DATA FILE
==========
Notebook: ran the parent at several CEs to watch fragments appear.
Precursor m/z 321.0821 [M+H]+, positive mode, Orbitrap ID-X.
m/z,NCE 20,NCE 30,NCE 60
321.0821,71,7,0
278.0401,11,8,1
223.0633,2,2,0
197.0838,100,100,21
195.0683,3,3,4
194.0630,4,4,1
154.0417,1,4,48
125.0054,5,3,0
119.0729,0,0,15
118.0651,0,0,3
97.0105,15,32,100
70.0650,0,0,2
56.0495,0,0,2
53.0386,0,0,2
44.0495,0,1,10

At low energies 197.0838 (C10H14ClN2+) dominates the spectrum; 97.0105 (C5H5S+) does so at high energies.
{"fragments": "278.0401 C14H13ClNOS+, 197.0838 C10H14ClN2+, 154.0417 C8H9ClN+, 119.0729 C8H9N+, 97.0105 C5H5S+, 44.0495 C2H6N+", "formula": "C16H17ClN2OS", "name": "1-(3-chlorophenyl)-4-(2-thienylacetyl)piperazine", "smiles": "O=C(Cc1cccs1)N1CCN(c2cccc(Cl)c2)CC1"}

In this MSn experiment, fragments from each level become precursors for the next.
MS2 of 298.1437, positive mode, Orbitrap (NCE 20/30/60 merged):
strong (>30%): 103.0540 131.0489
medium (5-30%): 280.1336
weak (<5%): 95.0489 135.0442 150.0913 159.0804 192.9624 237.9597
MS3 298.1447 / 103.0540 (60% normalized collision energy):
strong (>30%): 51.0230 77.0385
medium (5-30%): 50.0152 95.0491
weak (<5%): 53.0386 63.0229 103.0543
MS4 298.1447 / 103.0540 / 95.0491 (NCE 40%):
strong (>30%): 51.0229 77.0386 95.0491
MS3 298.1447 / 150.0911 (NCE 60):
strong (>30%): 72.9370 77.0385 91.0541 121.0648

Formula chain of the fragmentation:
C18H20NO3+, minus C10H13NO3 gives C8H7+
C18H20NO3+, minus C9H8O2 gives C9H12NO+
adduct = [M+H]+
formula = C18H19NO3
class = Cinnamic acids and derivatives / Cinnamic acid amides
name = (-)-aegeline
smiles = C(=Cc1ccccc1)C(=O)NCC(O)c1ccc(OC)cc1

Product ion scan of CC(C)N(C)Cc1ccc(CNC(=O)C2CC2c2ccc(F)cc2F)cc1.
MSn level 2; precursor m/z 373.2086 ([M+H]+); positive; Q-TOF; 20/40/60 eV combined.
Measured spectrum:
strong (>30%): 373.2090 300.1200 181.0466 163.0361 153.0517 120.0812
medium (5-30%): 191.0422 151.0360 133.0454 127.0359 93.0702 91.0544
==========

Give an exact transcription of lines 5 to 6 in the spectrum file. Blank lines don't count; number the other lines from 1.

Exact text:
278.0401,11,8,1
223.0633,2,2,0